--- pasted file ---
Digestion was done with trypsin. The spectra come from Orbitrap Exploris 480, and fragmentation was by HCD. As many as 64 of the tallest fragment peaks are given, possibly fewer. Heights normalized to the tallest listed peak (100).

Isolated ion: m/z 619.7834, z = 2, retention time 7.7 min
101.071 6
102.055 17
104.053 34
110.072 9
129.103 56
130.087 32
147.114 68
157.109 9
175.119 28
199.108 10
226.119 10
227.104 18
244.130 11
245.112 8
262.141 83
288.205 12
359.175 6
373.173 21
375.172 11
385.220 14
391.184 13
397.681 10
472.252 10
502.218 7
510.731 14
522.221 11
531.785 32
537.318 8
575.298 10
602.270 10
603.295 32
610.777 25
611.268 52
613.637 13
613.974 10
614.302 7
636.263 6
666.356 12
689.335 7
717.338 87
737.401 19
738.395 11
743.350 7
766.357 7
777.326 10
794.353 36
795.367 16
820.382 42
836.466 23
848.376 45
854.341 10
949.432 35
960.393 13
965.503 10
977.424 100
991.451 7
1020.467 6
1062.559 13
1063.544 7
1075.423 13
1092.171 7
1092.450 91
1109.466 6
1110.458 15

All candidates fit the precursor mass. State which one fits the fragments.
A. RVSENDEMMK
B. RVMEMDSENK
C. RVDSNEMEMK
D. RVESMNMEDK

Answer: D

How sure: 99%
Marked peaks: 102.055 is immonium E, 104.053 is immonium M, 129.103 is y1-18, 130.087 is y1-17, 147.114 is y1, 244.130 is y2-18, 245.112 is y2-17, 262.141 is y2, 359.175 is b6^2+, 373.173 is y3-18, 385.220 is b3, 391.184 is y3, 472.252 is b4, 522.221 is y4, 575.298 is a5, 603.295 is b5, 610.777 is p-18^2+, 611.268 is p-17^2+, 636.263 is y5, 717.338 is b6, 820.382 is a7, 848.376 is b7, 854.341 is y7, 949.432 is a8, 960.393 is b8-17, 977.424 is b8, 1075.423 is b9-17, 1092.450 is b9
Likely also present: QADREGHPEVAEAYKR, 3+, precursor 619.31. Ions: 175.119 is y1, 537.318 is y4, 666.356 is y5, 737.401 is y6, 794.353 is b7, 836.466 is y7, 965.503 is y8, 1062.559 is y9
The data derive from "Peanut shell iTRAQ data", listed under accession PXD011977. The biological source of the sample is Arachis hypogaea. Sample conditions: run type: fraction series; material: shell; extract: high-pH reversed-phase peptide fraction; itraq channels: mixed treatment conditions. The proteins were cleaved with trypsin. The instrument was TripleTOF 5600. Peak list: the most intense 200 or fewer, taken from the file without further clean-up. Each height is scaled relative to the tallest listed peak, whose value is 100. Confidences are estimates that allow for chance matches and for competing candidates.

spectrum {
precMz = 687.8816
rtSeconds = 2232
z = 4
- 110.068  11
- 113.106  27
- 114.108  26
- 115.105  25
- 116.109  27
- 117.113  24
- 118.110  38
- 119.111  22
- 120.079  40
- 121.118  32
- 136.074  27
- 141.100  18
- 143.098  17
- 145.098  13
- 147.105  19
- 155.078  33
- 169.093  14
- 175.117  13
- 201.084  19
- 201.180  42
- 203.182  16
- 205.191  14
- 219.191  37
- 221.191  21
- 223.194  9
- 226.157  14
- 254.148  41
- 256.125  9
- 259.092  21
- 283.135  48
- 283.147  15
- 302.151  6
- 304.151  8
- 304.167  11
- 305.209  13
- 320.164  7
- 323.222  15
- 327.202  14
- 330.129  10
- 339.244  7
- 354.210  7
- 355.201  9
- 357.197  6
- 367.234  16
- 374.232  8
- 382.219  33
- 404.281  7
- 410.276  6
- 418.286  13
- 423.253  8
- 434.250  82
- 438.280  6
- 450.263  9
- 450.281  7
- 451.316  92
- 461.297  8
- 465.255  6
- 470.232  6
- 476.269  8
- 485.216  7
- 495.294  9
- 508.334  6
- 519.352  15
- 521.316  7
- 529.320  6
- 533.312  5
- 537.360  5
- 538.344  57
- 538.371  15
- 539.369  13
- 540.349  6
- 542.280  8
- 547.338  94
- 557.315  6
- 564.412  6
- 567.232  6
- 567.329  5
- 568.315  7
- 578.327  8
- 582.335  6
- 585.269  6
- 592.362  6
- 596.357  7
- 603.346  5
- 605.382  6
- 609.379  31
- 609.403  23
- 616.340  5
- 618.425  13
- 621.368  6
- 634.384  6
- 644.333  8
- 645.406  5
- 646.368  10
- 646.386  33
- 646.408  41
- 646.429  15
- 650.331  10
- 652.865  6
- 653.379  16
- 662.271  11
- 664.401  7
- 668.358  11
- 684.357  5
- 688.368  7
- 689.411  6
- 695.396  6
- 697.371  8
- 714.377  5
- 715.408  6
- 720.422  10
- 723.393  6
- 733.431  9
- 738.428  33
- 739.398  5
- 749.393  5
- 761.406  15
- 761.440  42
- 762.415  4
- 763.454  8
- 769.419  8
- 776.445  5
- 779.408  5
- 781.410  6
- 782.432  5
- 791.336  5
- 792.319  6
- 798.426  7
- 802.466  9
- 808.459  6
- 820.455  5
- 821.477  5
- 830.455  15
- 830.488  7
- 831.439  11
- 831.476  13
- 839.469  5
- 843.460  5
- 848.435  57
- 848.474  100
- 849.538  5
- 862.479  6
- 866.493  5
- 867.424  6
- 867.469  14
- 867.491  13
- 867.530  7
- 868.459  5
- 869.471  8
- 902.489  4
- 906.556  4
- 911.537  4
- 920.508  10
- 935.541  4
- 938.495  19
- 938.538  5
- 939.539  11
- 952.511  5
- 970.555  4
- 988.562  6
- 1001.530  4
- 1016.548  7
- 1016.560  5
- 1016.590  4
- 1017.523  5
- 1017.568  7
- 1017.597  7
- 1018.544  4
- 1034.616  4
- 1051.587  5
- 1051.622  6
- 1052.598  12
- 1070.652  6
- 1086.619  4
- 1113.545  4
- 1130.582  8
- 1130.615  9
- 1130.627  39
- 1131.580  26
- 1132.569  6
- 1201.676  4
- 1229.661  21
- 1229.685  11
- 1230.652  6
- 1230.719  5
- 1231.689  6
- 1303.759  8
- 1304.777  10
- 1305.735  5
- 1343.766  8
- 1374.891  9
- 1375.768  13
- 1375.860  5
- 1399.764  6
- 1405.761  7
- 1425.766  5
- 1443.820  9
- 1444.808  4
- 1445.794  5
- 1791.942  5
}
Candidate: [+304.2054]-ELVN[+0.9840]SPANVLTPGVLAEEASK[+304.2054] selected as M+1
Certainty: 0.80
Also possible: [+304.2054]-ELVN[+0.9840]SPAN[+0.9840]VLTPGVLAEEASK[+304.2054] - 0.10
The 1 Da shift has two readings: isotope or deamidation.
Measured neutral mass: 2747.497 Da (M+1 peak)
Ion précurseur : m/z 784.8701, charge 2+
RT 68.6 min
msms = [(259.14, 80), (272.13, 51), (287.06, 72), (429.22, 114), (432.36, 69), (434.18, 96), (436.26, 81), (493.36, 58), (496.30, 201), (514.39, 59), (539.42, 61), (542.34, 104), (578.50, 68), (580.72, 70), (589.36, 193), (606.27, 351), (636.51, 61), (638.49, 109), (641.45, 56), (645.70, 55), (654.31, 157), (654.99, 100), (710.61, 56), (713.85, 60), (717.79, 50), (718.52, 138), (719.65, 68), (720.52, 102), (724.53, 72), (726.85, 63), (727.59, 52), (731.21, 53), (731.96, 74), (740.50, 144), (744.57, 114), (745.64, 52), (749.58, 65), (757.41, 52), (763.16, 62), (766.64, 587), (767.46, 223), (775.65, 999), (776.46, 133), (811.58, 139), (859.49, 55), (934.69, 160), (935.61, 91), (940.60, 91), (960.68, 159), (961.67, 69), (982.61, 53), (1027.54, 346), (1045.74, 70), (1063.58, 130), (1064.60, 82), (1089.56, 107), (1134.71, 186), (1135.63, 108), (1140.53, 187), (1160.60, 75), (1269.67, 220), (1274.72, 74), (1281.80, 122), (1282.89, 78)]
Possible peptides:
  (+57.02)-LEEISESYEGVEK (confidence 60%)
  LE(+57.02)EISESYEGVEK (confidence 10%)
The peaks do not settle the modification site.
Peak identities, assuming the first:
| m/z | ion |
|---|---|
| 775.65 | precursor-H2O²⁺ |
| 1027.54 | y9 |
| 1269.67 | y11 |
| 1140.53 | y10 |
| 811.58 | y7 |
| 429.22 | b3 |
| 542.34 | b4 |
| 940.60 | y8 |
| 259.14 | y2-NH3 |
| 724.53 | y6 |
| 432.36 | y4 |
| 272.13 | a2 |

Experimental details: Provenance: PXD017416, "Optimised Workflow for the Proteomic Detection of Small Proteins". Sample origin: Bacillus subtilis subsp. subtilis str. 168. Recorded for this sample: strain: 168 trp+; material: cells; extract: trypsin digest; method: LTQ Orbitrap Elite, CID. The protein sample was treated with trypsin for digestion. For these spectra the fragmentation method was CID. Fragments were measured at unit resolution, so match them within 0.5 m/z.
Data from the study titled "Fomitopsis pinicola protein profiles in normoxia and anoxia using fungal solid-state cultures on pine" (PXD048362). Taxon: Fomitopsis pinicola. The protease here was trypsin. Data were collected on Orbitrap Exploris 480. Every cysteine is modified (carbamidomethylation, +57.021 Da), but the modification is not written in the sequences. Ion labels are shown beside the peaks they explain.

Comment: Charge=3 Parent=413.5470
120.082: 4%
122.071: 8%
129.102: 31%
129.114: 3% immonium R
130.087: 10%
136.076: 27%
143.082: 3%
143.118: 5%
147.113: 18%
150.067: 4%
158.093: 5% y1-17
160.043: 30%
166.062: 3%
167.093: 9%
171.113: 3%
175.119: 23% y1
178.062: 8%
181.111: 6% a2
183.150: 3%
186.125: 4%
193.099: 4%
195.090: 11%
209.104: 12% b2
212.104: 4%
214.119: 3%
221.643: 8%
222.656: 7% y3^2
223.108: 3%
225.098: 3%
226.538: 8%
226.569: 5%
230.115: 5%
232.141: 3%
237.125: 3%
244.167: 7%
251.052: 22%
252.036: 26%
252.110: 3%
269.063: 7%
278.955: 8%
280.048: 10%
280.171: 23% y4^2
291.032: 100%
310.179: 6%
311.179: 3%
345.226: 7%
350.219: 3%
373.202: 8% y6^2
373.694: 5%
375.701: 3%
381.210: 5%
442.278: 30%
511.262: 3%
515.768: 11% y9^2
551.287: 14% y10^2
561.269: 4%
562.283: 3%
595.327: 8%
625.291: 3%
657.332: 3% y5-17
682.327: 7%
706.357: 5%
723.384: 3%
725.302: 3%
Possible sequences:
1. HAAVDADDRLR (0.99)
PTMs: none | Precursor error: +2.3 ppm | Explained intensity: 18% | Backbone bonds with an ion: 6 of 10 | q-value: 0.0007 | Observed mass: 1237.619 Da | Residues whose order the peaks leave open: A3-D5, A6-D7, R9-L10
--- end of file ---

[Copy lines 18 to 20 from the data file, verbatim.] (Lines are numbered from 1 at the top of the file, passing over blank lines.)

288.205 12
359.175 6
373.173 21